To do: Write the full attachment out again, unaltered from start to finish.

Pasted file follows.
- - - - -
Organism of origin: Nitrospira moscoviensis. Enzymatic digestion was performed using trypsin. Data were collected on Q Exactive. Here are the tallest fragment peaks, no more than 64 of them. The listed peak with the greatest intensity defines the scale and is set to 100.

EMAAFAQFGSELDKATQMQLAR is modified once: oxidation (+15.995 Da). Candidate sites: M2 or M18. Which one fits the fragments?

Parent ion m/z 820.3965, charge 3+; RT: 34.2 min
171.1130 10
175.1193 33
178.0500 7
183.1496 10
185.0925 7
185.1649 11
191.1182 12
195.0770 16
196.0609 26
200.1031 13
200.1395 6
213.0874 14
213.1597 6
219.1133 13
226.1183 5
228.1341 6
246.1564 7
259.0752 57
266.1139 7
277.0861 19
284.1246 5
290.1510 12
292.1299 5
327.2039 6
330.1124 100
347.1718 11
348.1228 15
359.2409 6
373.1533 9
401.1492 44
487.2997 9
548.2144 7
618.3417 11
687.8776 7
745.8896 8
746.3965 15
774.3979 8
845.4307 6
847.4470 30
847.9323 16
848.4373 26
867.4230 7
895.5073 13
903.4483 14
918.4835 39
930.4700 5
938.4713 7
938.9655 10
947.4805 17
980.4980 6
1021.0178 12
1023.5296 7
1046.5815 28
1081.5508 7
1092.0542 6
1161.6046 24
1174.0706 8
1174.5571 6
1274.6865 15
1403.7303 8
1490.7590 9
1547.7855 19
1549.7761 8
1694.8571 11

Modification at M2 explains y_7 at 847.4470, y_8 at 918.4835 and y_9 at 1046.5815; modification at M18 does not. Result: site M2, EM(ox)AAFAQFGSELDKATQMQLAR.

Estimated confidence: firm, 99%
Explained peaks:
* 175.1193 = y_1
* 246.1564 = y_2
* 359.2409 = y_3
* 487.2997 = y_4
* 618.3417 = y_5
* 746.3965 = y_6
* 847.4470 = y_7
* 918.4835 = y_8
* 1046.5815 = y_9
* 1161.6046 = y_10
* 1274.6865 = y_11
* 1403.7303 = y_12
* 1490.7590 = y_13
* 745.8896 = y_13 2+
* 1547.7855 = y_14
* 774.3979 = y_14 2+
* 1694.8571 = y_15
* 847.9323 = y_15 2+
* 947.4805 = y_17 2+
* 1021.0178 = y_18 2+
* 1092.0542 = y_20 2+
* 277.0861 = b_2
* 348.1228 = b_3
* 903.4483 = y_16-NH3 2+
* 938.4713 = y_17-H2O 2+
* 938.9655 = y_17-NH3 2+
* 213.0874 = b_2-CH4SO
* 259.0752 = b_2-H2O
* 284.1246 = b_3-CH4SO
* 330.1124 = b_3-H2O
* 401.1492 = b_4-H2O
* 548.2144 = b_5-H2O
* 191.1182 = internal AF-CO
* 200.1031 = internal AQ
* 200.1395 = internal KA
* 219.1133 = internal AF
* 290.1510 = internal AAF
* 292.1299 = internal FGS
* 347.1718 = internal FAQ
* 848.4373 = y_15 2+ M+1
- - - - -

Organism of origin: Nitrospira moscoviensis. Enzymatic digestion was performed using trypsin. Data were collected on Q Exactive. Here are the tallest fragment peaks, no more than 64 of them. The listed peak with the greatest intensity defines the scale and is set to 100.

EMAAFAQFGSELDKATQMQLAR is modified once: oxidation (+15.995 Da). Candidate sites: M2 or M18. Which one fits the fragments?

Parent ion m/z 820.3965, charge 3+; RT: 34.2 min
171.1130 10
175.1193 33
178.0500 7
183.1496 10
185.0925 7
185.1649 11
191.1182 12
195.0770 16
196.0609 26
200.1031 13
200.1395 6
213.0874 14
213.1597 6
219.1133 13
226.1183 5
228.1341 6
246.1564 7
259.0752 57
266.1139 7
277.0861 19
284.1246 5
290.1510 12
292.1299 5
327.2039 6
330.1124 100
347.1718 11
348.1228 15
359.2409 6
373.1533 9
401.1492 44
487.2997 9
548.2144 7
618.3417 11
687.8776 7
745.8896 8
746.3965 15
774.3979 8
845.4307 6
847.4470 30
847.9323 16
848.4373 26
867.4230 7
895.5073 13
903.4483 14
918.4835 39
930.4700 5
938.4713 7
938.9655 10
947.4805 17
980.4980 6
1021.0178 12
1023.5296 7
1046.5815 28
1081.5508 7
1092.0542 6
1161.6046 24
1174.0706 8
1174.5571 6
1274.6865 15
1403.7303 8
1490.7590 9
1547.7855 19
1549.7761 8
1694.8571 11

Modification at M2 explains y_7 at 847.4470, y_8 at 918.4835 and y_9 at 1046.5815; modification at M18 does not. Result: site M2, EM(ox)AAFAQFGSELDKATQMQLAR.

Estimated confidence: firm, 99%
Explained peaks:
* 175.1193 = y_1
* 246.1564 = y_2
* 359.2409 = y_3
* 487.2997 = y_4
* 618.3417 = y_5
* 746.3965 = y_6
* 847.4470 = y_7
* 918.4835 = y_8
* 1046.5815 = y_9
* 1161.6046 = y_10
* 1274.6865 = y_11
* 1403.7303 = y_12
* 1490.7590 = y_13
* 745.8896 = y_13 2+
* 1547.7855 = y_14
* 774.3979 = y_14 2+
* 1694.8571 = y_15
* 847.9323 = y_15 2+
* 947.4805 = y_17 2+
* 1021.0178 = y_18 2+
* 1092.0542 = y_20 2+
* 277.0861 = b_2
* 348.1228 = b_3
* 903.4483 = y_16-NH3 2+
* 938.4713 = y_17-H2O 2+
* 938.9655 = y_17-NH3 2+
* 213.0874 = b_2-CH4SO
* 259.0752 = b_2-H2O
* 284.1246 = b_3-CH4SO
* 330.1124 = b_3-H2O
* 401.1492 = b_4-H2O
* 548.2144 = b_5-H2O
* 191.1182 = internal AF-CO
* 200.1031 = internal AQ
* 200.1395 = internal KA
* 219.1133 = internal AF
* 290.1510 = internal AAF
* 292.1299 = internal FGS
* 347.1718 = internal FAQ
* 848.4373 = y_15 2+ M+1